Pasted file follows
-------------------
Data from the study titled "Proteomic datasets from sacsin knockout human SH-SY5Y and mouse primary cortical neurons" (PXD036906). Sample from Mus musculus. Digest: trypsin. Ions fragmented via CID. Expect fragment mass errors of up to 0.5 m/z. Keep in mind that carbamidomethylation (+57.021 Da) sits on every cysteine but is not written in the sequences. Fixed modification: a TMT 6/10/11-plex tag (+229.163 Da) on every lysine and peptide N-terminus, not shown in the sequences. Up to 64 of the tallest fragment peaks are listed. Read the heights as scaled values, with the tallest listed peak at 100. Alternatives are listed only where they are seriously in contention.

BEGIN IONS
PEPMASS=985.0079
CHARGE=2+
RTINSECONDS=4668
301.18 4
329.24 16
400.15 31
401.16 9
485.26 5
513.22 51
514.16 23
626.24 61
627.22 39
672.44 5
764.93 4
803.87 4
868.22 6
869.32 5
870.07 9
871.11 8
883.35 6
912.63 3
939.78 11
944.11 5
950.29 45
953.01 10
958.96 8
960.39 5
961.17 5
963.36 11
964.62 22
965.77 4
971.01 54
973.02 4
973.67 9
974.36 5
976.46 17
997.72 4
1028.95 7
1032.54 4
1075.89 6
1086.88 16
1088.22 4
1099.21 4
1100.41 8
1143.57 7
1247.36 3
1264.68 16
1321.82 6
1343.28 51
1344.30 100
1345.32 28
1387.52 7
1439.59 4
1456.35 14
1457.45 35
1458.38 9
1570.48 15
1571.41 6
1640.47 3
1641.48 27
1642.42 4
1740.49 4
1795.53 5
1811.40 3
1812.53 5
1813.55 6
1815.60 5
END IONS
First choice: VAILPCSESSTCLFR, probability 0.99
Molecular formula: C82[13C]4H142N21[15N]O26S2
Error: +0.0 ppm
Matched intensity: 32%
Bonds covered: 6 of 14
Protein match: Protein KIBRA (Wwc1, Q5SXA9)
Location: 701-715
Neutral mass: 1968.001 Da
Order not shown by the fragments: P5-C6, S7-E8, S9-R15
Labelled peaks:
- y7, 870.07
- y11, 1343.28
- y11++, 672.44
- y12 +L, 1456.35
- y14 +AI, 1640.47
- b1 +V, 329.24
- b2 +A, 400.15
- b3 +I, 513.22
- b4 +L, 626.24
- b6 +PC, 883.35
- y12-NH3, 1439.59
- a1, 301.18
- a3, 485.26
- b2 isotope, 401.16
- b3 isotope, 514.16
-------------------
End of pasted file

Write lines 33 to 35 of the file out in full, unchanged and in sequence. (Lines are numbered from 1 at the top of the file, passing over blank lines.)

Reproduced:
965.77 4
971.01 54
973.02 4